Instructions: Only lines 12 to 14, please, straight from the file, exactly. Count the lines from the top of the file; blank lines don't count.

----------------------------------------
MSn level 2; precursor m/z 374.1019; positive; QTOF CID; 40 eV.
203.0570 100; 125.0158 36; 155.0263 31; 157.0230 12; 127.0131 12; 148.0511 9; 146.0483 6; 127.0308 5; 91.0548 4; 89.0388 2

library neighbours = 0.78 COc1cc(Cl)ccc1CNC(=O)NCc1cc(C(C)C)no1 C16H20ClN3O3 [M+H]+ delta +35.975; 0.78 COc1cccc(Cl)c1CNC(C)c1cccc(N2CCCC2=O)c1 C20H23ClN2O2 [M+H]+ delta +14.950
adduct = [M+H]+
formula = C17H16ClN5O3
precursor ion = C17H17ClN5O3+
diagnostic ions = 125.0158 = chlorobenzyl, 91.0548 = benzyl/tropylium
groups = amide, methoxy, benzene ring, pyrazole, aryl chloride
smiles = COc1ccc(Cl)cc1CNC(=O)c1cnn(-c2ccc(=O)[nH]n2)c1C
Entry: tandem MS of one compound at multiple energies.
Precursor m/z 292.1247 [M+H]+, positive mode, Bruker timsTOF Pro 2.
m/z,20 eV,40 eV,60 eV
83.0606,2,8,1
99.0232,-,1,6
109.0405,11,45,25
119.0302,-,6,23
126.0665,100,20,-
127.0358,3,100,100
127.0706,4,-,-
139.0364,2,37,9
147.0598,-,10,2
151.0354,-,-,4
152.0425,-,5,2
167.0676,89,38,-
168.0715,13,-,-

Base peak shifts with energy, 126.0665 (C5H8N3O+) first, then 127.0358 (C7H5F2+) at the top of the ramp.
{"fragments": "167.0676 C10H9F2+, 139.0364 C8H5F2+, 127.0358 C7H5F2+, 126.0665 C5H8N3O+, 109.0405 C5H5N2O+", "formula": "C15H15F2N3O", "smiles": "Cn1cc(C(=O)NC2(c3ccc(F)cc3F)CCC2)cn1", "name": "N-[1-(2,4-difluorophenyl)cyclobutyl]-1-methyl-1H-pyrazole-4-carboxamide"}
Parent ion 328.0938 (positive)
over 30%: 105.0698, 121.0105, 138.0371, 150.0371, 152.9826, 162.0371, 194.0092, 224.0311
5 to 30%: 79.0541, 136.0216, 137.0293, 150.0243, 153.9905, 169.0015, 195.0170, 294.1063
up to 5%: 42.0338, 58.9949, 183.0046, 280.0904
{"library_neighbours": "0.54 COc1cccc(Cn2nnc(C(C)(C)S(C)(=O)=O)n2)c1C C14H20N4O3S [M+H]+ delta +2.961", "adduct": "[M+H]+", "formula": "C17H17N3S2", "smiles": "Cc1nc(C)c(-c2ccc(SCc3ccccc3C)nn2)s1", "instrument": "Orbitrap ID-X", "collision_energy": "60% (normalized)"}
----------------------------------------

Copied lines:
m/z,20 eV,40 eV,60 eV
83.0606,2,8,1
99.0232,-,1,6